Group portrait of the 1936 Kansas City Blues baseball team inside Muehlebach Field (later renamed Blues/Municipal Stadium). The team is posed in front of an oversized baseball display that reads "George Trautman Official League". Autograph on photo reads "To my pal N. Emerson Paton in appreciation, Phil Small, May 4, 1936, 'Parkview Pharmacy'".
Program distributed for the Muehlebach Field dedication on July 3, 1923, including a proclamation by Mayor Frank H. Cromwell recommending that "every employer forget the ever present serious side of life" in order to attend, and let employees attend, the opening game. To set the example, Cromwell declared that day a half-holiday for city employees. The program also notes speeches from George Muehlebach, the governors of Kansas and Missouri,and mayors of Kansas City, Missouri and Kansas City, Kansas. Photographs depict the stadium, the team, and local supporters.
Issue of the anti-corruption, Kansas City-based newspaper, Future: The Newsweekly for Today. The front page includes an article, continued on pages 3 and 8, about the selling of merchandise stolen from Kansas merchants in Kansas City pawn shops, and description of the subsequent closing of small shops not tied to the Pendergast machine and sentencing of a black man to 40 years in jail in lieu of convicting the proprietor of a guilty shop at 9th and Main Streets, and other issues. Other featured articles include: “Fame!” (p.
Issue of the anti-corruption, Kansas City-based newspaper, Future: The Newsweekly for Today. The front page includes an article, continued on page 8, with a photo and brief history of the Kansas City Municipal Airport (later called the Downtown Airport) "between North Kansas City and Kansas City proper," dedicated in 1927 and opened in 1929 with four airlines and reorganization after "cancellation of government mail contracts" in 1934. Other featured articles include: “Snapshots of the Week” (p.
Issue of the anti-corruption, Kansas City-based newspaper, Future: The Newsweekly for Today. The front page includes an article, continued on page 8, discussing the difficulty of accessing city records for citizens or reporters. Other featured articles include: “Snapshots” (p. 1), with quick items that include Nell Donnelly Reed having been rated fourth in a list of the most prominent business women in the country; “Seven Eleven” (p.
Issue of the anti-corruption, Kansas City-based newspaper, Future: The Newsweekly for Today. The front page includes an article, continued on page 8, about the mismanagement and financing of garbage removal in Kansas City, rating the city the worst among its other cities of its size for annual garbage production, from statistics garnered by the Civil Research Institute. Other featured articles include: “Only a Bootlegger” (p. 2), biographical article about "Mr.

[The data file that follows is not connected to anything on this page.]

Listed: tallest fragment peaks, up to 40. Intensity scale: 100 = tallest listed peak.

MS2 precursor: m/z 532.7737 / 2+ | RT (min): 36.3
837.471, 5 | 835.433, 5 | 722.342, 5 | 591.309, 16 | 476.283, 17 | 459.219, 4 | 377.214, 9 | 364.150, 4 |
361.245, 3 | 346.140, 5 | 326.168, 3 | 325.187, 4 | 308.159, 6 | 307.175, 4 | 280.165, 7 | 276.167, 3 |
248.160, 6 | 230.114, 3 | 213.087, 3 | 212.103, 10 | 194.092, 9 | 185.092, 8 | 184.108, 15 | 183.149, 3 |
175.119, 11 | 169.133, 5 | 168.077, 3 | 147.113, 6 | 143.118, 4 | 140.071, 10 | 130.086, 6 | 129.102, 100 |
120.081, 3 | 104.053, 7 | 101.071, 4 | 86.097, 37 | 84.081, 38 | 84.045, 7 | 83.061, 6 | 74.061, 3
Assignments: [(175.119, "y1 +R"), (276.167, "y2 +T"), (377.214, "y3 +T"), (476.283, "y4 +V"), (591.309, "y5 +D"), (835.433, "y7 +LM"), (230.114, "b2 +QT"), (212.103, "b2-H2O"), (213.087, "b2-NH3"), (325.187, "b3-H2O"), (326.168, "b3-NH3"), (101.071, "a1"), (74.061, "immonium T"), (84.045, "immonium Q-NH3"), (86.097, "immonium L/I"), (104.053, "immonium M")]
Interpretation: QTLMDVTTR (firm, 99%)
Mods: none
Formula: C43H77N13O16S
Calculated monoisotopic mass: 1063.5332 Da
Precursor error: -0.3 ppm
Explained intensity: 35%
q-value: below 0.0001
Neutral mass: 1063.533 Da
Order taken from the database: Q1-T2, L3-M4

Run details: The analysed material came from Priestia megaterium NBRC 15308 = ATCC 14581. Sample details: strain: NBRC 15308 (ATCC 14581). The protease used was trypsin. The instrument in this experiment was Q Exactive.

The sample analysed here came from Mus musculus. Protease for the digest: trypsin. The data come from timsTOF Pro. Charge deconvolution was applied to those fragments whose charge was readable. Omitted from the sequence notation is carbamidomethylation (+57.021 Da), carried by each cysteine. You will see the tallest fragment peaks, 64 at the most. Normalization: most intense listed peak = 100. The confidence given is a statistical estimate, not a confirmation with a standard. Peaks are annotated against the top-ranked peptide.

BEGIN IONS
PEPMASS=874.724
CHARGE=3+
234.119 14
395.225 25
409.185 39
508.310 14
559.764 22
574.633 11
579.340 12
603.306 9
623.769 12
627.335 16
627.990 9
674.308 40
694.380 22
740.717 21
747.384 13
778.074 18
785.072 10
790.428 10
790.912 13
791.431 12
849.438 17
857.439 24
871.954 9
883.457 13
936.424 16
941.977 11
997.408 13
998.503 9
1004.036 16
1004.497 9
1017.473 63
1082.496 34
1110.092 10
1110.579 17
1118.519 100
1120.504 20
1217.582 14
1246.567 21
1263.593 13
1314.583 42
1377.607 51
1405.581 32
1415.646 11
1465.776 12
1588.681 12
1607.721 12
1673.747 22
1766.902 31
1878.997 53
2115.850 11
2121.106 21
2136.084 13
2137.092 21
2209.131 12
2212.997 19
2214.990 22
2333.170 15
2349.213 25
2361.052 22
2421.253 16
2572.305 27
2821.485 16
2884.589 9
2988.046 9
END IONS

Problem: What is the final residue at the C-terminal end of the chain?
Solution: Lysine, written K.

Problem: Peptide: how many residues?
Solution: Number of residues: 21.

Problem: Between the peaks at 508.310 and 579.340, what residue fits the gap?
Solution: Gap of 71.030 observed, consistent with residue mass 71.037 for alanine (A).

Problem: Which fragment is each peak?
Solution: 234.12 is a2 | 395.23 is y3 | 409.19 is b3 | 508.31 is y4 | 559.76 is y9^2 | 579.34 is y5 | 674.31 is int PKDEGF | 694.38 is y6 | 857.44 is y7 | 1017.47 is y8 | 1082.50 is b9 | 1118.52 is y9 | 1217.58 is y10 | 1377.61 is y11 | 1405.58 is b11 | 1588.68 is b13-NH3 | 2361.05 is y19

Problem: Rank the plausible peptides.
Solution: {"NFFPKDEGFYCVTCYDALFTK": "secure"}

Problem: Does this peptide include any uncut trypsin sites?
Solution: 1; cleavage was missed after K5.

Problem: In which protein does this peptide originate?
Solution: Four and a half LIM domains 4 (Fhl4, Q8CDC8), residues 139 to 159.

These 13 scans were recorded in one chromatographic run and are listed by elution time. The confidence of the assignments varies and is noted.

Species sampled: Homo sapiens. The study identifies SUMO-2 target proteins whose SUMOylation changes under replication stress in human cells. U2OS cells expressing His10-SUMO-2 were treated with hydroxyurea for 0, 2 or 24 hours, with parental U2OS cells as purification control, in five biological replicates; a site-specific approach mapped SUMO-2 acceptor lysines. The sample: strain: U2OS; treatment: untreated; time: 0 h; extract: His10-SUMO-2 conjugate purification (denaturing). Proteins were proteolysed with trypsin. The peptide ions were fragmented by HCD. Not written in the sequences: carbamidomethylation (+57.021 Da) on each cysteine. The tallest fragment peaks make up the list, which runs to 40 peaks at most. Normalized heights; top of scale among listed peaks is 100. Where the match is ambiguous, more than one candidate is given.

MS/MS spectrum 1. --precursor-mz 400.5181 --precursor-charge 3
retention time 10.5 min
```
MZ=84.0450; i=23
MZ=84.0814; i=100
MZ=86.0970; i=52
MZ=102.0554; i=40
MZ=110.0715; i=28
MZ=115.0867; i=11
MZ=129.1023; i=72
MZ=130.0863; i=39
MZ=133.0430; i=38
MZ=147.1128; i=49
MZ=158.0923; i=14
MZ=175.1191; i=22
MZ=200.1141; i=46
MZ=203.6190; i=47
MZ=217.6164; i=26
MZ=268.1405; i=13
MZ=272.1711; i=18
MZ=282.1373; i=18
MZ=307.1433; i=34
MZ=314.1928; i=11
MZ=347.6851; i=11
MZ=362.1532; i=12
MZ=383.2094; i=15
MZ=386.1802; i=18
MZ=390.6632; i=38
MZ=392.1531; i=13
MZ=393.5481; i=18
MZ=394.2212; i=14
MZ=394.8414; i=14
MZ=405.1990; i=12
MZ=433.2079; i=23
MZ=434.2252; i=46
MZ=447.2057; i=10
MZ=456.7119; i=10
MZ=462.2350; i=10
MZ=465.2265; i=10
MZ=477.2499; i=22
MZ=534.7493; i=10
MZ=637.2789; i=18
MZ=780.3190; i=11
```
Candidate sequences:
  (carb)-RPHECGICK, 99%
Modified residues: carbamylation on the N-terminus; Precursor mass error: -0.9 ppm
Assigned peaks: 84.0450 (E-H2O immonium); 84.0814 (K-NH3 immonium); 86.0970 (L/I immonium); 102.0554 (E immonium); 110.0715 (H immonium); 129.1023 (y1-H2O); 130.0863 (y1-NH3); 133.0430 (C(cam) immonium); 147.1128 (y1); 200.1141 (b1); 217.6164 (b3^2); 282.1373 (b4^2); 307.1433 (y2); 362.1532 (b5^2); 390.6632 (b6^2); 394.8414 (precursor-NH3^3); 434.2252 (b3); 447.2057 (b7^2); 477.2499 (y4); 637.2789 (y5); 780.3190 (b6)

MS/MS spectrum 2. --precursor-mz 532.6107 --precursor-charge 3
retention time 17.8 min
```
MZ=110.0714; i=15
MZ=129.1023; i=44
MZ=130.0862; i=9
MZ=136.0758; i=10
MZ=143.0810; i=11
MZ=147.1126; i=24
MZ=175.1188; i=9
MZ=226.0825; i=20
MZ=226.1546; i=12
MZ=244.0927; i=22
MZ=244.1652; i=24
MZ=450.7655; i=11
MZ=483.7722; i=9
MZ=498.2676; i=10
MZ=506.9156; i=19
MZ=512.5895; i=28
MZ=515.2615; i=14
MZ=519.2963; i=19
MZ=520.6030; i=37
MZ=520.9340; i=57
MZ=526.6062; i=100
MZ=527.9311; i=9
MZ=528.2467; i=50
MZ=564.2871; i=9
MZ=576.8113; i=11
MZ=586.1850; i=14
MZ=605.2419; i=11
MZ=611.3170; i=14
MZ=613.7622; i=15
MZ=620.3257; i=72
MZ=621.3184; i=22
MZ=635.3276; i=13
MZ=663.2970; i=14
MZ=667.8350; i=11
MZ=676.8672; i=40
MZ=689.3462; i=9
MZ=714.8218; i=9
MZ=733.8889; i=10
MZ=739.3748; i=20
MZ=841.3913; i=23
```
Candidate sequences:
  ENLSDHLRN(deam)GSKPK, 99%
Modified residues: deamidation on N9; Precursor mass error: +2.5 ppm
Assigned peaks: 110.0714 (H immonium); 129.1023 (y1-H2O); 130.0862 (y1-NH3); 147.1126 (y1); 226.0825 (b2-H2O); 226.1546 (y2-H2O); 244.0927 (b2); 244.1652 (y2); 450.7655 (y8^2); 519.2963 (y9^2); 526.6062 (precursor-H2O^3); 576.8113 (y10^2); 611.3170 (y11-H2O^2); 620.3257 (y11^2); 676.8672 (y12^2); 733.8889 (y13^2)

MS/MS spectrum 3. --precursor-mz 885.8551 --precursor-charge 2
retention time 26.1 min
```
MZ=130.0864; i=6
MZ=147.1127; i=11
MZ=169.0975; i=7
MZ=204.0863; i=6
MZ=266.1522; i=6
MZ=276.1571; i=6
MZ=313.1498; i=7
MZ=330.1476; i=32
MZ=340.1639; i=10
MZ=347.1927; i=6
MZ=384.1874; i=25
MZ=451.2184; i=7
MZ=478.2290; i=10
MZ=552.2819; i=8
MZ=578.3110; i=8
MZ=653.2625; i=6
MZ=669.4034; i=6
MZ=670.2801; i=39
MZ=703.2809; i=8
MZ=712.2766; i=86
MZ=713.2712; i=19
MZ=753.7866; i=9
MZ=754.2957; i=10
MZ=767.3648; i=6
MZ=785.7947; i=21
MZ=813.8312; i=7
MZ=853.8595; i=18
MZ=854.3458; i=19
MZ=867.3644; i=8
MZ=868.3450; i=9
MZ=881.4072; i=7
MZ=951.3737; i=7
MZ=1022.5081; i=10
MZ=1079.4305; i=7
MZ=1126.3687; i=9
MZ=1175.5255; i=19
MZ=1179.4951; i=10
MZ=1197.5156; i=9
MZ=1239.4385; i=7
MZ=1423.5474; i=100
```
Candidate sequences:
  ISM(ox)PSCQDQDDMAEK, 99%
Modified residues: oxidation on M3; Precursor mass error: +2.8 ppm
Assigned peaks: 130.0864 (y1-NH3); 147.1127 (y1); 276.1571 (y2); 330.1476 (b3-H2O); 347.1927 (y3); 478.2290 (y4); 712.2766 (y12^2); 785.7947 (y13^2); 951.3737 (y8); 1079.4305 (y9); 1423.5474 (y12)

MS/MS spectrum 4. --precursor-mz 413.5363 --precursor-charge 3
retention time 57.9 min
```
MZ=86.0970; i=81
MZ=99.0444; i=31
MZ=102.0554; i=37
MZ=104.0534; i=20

Issue of the anti-corruption, Kansas City-based newspaper, Future: The Newsweekly for Today. The front page includes a photo and article, continued on page 8, about "Dr. Schorer," a 54-year old pediatric physician appointed by Henry McElroy as the city's Director of Health, born in Wisconsin in 1881 and coming to Kansas City in 1913. Other featured articles include: “Politics and Hogs” (p. 2), about local hotels and restaurants selling their garbage to be used as hog feed and interference by the Kansas City Collection Company; “’S Not ‘N Eagle—‘S ‘N Owl” (p.
Arguably one of the most overlooked players from the early days of baseball, Johnny Kling, a native of Kansas City, was the game’s premier defensive catcher in the first decade of the 20th century and a key member of the great Chicago Cub teams of 1906 to 1910. Nicknamed “Noisy” for the constant stream of chatter he maintained behind the plate, Kling was admired by teammates and opponents for his ability to defend, handle pitchers and engage in the mental aspects of the game during the “dead-ball era.” Kling returned to Kansas City after his retirement from baseball and pursued a successful career in business, primarily real estate. In 1933 he bought the minor league Kansas City Blues and immediately eliminated segregated seating at Meuhlebach Field, which was also the stadium used by the Kansas City Monarchs of the Negro Leagues.
On October 6, 1922, the Kansas City Monarchs and the Kansas City Blues baseball teams embarked on a six-game series that would end with the Monarchs being crowned "The New City Champions" by the Kansas City Star.